Essentially, an Extension is akin to a browser (Chrome) with a server (Node.js) all rolled into one, all running as an ancillary process inside of InDesign.

As a result, an InDesign scripter now has two totally separate programming environments at their disposal.

These environments share very similar languages (ExtendScript and JavaScript), which is often a bit confusing.

The ExtendScript (ES) programming environment is ‘inward facing’: it is tightly integrated with InDesign and can interact with the InDesign Document Object Model (DOM).

The JavaScript (JS) programming environment is ‘outward facing’: it can drive user-interfaces that are contained within floating panels and dialog boxes.

Because the JS environment has a complete Node.js available, writing things like an https-capable GetURL replacement is trivial on the JS side.

But that is not a proper solution for the ExtendScripter. A bit of extra work is needed.

Communicating between ES and JS

The ES and JS environments are quite separate, and run independently of one another. They don’t have a direct connection.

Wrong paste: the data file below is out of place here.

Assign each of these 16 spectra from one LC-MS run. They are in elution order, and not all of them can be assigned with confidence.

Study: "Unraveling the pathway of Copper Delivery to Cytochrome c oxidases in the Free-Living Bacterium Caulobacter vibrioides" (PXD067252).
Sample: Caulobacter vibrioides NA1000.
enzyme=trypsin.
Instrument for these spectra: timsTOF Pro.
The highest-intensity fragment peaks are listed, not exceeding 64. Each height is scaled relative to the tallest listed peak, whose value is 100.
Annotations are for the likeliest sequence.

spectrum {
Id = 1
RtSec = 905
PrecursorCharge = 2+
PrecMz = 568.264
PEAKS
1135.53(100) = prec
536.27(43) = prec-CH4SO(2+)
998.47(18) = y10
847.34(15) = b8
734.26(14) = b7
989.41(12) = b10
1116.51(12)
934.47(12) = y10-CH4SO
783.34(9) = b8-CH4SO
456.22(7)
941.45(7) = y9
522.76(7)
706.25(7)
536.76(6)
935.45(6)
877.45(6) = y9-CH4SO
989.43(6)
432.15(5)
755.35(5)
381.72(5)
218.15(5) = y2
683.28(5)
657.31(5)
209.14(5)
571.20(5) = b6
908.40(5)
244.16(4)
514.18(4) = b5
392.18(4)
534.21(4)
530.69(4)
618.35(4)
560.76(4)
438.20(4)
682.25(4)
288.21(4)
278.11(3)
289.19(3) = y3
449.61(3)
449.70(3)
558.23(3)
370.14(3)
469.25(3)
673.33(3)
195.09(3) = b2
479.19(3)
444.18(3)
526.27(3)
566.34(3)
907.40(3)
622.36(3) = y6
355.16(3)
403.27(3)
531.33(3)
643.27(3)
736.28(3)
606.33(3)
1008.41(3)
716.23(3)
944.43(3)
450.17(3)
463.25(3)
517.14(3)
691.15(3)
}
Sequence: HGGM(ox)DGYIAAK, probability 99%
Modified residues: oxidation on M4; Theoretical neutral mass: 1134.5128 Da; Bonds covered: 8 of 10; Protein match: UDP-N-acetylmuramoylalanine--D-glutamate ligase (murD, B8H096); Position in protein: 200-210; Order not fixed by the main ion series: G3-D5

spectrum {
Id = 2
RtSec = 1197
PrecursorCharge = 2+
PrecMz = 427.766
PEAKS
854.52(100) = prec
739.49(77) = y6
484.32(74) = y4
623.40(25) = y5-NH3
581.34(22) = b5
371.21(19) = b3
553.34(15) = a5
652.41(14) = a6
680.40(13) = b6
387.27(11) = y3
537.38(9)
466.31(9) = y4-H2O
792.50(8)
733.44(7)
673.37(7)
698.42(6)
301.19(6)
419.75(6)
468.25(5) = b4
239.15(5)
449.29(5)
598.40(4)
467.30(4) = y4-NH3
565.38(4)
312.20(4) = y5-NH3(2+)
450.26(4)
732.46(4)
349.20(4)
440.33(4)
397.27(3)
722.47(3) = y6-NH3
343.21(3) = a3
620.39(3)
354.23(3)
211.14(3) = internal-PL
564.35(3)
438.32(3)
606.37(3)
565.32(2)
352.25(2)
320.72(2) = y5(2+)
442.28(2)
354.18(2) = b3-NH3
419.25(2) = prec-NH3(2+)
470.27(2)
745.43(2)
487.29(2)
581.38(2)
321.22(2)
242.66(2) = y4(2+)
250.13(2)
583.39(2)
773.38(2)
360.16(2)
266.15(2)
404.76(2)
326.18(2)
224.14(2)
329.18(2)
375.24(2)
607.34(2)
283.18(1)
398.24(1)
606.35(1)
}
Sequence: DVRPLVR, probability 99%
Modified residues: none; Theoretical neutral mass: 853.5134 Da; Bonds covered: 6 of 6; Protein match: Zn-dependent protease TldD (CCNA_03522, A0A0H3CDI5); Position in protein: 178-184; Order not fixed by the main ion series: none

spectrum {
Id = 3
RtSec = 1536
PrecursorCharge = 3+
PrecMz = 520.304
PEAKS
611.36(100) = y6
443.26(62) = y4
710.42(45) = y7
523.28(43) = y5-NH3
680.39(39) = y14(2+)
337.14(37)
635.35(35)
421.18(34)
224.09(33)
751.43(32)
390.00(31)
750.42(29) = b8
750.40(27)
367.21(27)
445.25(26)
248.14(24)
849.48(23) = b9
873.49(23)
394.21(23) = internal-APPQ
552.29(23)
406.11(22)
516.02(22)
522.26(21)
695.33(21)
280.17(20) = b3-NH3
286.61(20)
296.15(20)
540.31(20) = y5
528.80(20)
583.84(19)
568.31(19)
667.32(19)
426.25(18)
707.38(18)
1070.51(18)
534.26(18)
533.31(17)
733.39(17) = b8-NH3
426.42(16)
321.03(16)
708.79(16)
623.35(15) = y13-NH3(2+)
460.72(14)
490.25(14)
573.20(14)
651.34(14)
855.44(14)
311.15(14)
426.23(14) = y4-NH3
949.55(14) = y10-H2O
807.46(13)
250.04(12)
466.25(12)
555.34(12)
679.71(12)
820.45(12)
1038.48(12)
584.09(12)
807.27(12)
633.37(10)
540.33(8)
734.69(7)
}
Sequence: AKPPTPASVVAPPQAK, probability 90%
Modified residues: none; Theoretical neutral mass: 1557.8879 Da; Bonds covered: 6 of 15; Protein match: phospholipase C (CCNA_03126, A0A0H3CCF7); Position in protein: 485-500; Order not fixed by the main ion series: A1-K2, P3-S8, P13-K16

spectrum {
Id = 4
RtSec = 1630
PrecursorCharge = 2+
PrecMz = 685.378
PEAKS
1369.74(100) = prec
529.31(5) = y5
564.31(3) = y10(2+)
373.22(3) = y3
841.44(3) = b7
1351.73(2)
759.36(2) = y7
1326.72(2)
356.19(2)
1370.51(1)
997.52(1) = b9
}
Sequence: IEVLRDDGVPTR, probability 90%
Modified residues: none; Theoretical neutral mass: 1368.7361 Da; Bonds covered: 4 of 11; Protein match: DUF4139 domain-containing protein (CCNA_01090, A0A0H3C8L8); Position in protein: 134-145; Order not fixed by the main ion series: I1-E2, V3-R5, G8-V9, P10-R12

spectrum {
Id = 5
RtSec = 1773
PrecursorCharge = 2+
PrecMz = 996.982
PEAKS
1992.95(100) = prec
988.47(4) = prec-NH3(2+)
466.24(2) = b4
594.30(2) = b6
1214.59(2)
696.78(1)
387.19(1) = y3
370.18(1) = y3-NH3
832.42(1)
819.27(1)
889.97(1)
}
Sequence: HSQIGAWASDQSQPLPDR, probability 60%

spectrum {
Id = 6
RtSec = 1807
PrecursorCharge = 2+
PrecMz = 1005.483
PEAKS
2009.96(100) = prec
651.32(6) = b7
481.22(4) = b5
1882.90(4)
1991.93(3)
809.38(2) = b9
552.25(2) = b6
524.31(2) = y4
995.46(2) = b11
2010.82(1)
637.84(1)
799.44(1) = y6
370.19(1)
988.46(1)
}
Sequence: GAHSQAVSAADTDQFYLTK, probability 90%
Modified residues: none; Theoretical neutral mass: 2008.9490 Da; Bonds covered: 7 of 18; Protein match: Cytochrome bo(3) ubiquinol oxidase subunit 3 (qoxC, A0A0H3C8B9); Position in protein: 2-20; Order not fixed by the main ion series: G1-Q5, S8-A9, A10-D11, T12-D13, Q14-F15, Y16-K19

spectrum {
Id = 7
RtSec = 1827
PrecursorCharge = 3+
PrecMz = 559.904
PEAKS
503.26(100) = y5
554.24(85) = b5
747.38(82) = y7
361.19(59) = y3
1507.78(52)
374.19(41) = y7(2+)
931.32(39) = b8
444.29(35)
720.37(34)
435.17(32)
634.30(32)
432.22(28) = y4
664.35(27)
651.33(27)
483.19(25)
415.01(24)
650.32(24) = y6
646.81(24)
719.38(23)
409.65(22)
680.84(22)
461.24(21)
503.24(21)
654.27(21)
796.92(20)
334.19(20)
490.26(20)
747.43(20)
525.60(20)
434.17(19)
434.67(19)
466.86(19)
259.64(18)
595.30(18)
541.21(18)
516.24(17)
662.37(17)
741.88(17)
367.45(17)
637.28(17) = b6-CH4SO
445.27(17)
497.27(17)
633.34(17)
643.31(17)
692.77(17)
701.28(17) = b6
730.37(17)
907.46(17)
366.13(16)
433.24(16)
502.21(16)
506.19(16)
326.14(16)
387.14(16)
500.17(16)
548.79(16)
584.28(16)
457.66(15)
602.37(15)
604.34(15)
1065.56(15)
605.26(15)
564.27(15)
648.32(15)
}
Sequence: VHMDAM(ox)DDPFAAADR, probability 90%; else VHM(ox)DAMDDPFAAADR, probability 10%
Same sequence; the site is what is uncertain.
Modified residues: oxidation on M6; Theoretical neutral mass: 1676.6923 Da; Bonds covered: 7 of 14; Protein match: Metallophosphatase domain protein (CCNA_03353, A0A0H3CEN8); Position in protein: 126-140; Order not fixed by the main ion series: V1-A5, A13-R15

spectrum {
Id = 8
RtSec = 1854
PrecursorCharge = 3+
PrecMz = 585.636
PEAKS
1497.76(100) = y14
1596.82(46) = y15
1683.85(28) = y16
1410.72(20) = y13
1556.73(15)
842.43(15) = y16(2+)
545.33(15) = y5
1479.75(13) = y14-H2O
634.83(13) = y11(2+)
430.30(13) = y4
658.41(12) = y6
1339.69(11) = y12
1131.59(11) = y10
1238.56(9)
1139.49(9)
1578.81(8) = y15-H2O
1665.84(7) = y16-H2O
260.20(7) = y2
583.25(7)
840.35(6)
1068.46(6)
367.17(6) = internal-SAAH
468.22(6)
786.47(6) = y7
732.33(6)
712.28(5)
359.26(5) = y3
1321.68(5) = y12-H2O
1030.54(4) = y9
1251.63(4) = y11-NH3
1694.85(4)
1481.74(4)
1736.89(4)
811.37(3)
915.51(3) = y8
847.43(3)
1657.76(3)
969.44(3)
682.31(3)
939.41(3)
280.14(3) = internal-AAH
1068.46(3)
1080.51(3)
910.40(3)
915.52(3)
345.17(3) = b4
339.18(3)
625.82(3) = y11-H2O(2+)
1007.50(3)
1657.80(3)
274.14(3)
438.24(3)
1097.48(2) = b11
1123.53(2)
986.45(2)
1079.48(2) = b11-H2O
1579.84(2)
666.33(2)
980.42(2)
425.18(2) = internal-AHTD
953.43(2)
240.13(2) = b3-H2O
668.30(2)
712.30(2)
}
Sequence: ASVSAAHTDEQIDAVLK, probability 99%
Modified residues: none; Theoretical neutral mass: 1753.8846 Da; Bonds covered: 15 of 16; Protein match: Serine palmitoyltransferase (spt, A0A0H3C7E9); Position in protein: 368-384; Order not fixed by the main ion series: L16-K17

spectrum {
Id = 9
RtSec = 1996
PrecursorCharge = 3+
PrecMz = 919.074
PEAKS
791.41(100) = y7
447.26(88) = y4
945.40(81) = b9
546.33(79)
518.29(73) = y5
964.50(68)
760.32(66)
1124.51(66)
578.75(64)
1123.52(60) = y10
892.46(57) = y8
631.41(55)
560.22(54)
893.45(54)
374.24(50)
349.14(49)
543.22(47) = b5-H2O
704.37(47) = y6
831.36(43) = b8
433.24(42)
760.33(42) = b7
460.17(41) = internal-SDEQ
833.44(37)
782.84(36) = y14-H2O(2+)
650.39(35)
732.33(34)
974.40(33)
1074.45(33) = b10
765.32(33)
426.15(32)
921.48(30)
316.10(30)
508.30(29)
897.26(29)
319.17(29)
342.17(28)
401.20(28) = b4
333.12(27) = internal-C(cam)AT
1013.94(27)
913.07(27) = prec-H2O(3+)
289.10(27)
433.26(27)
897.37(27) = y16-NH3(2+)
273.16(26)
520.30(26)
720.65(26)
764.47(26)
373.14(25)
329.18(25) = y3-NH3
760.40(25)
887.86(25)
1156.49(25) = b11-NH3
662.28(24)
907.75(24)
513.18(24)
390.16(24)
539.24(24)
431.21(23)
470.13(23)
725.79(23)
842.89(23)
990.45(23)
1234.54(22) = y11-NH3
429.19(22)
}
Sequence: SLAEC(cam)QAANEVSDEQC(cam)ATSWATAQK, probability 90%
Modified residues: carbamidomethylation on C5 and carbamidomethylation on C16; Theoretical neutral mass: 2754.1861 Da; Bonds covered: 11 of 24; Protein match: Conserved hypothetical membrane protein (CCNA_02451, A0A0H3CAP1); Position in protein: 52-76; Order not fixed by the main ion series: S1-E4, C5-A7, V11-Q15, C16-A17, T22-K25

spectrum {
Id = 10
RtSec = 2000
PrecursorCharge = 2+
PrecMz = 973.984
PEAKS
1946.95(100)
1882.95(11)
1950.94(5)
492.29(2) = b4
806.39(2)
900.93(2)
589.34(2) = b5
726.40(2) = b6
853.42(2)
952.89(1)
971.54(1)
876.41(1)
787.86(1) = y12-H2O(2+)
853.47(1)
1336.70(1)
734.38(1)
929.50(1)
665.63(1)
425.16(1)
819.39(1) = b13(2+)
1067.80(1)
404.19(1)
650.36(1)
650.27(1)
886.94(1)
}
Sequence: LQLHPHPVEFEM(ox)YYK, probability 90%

Instead, there is a ‘callback’-based interface. From the JS environment, one can initiate some operation in the ES environment. When the ES environment completes the task, it calls back to the JS environment with the results.

To compound the issue, the JS environment provides multiple independent runtimes (i.e. you can run multiple extensions concurrently), whereas the ES environment is a single-tasking shared resource: when an operation is launched from any of the active JS environments in ES, the ES environment gets busy in mumble mode, and any subsequent ES operation request from any other JS will stall until the previous ES operation is finished.

Lots more info about all this can be found here:


One thing that always annoyed me a bit was the asymmetrical nature of the interface between JS and ES.

In JS you have a ‘CSInterface’ thingy and you can call sumtin’ like

csInterface.evalScript(<some script>, <some callback>)